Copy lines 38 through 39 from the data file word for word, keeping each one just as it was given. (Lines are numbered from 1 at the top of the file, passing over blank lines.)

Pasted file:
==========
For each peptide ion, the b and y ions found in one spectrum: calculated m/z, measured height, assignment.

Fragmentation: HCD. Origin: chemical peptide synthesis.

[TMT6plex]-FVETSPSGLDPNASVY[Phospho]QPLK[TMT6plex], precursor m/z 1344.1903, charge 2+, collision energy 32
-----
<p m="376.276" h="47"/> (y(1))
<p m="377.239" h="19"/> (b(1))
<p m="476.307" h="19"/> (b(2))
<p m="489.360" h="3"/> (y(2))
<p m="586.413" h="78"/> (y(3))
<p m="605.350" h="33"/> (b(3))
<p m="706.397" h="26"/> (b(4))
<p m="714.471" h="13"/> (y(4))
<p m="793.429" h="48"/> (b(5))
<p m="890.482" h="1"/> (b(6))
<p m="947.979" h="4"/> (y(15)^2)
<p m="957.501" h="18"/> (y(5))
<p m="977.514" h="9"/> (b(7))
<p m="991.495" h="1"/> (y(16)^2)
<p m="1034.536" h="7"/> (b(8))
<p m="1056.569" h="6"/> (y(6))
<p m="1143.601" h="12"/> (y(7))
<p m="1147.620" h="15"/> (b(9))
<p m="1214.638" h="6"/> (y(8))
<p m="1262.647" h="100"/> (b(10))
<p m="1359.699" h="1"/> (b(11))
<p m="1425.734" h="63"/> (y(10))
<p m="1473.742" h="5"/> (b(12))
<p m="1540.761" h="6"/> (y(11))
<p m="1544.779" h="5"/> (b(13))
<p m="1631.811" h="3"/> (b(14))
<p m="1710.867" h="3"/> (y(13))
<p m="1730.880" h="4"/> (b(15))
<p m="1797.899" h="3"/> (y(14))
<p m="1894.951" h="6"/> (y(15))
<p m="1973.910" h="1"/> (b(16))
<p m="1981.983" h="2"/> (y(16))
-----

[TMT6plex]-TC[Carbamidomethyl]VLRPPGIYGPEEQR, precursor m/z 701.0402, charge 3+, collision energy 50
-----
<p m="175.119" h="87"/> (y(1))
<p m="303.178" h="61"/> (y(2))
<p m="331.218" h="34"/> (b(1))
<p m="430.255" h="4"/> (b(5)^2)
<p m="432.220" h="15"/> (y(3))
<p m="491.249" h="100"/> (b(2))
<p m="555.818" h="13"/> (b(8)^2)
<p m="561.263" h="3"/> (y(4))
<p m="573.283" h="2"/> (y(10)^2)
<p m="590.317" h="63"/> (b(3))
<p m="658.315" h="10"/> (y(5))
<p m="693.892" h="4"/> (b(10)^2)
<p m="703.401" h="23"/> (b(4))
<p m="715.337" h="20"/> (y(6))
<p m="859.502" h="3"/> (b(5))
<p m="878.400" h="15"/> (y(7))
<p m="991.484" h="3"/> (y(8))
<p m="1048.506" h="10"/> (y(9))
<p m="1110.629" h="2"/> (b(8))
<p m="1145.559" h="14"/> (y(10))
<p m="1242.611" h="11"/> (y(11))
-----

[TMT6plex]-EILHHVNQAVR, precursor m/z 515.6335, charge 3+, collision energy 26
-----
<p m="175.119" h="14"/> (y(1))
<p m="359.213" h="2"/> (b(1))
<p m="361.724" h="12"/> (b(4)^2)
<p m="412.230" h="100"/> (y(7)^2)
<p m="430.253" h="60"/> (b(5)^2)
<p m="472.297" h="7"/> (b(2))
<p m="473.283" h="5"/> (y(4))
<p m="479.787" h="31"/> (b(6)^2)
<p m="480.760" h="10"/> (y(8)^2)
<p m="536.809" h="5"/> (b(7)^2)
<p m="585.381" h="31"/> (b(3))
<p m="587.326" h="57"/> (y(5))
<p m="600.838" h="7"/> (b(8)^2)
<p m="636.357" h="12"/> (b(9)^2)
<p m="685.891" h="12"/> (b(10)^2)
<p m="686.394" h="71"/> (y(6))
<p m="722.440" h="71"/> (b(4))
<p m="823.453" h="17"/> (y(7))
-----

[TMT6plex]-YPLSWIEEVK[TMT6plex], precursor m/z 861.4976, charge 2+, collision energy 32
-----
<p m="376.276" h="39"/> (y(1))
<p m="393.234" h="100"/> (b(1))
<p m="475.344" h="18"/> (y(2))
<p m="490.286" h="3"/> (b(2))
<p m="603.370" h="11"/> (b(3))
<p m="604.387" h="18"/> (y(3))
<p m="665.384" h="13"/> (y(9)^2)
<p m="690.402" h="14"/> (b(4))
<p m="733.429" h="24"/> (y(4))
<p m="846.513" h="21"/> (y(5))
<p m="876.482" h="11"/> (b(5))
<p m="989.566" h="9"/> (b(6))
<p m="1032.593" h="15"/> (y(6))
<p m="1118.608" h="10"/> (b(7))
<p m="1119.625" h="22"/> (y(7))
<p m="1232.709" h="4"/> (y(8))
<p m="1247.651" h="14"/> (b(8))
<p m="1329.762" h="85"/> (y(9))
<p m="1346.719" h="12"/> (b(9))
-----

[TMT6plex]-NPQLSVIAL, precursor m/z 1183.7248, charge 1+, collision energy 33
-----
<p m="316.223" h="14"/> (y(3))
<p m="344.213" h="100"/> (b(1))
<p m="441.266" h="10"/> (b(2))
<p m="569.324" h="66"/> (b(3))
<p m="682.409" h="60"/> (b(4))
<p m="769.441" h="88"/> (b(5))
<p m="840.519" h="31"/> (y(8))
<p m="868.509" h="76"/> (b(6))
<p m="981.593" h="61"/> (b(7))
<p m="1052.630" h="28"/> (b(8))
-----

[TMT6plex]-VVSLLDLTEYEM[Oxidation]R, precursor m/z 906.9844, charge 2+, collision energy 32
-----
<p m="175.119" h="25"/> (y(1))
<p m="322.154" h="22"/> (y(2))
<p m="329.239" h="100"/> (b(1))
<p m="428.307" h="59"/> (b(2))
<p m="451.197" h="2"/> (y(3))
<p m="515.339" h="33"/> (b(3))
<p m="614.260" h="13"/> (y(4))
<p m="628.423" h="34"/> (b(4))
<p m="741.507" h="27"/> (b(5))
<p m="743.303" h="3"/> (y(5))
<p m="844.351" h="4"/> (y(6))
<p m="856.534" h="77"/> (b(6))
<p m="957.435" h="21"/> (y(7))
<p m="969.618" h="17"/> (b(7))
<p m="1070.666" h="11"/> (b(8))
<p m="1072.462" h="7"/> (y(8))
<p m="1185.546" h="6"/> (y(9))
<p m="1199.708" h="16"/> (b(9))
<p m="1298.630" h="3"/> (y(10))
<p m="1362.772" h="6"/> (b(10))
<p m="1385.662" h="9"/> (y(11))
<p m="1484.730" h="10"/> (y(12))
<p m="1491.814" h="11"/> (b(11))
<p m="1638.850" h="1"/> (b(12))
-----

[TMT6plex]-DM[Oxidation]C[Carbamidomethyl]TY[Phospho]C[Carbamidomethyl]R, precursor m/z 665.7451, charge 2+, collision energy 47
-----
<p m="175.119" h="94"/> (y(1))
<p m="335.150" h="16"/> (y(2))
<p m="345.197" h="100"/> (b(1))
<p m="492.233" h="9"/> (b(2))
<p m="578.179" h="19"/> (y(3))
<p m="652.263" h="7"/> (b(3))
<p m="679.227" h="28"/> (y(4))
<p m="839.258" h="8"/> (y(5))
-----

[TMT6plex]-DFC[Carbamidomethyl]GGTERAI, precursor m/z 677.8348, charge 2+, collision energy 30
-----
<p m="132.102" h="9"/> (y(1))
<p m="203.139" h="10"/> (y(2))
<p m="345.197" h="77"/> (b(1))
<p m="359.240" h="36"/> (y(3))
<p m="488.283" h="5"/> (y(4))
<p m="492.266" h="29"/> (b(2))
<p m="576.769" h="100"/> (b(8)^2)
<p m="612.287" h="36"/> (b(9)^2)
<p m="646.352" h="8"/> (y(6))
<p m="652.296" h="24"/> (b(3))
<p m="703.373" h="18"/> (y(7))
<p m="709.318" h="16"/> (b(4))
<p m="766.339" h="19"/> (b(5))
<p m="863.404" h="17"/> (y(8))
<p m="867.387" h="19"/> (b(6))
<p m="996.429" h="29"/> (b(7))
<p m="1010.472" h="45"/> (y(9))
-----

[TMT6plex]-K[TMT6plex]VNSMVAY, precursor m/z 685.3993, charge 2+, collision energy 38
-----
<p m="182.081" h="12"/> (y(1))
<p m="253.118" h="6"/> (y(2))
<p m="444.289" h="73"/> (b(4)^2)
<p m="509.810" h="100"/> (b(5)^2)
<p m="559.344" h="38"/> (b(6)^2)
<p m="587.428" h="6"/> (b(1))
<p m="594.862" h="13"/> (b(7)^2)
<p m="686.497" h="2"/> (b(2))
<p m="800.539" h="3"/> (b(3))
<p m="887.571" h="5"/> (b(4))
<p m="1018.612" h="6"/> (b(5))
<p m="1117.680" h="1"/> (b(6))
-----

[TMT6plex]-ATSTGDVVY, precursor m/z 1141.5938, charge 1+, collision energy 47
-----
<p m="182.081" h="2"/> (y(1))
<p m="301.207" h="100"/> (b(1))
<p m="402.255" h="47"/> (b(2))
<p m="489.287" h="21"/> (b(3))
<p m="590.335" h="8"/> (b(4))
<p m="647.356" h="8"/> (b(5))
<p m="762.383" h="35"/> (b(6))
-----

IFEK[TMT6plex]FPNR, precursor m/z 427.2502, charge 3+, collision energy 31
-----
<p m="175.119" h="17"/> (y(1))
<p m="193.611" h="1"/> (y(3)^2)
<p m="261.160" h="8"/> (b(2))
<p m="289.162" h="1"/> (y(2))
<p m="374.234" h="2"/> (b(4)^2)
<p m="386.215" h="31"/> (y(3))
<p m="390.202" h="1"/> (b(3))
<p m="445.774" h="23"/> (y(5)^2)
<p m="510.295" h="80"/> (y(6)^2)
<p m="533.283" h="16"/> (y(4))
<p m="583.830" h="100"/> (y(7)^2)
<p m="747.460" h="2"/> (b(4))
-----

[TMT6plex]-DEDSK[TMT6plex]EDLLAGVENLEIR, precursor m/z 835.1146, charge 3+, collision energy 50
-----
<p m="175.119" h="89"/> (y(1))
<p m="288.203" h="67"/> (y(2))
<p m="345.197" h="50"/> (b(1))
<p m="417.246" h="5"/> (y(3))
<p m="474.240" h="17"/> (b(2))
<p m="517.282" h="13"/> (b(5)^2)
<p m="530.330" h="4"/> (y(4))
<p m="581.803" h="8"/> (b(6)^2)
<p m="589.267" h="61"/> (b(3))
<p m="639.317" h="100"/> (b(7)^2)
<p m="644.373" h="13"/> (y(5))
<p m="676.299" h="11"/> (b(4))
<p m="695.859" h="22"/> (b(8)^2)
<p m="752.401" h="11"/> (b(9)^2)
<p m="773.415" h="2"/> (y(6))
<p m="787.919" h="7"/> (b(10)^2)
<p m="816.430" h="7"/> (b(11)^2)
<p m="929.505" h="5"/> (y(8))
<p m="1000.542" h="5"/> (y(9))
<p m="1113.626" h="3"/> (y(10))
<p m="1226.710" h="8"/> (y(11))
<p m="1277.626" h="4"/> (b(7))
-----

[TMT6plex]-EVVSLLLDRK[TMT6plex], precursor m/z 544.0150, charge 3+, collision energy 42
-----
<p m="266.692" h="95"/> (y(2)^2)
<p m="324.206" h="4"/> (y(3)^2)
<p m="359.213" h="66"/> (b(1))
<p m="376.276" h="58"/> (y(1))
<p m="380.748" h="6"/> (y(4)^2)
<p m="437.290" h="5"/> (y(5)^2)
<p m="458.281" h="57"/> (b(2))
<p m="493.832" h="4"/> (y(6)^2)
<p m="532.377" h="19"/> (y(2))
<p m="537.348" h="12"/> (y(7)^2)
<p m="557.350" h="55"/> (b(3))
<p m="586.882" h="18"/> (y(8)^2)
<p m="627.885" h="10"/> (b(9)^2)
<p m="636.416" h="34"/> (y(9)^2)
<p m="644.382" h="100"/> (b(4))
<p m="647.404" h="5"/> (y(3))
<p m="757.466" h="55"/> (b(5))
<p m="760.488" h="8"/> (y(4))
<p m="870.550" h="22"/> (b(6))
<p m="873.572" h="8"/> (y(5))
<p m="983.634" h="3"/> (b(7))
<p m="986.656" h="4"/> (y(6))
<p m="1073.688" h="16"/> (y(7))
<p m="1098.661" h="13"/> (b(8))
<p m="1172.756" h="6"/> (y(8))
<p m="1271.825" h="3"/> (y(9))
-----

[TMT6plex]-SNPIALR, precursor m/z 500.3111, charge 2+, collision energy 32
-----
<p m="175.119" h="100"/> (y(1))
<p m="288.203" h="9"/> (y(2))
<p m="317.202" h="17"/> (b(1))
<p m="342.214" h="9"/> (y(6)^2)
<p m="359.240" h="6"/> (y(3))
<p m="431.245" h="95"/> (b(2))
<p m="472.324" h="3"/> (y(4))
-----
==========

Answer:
[TMT6plex]-TC[Carbamidomethyl]VLRPPGIYGPEEQR, precursor m/z 701.0402, charge 3+, collision energy 50
-----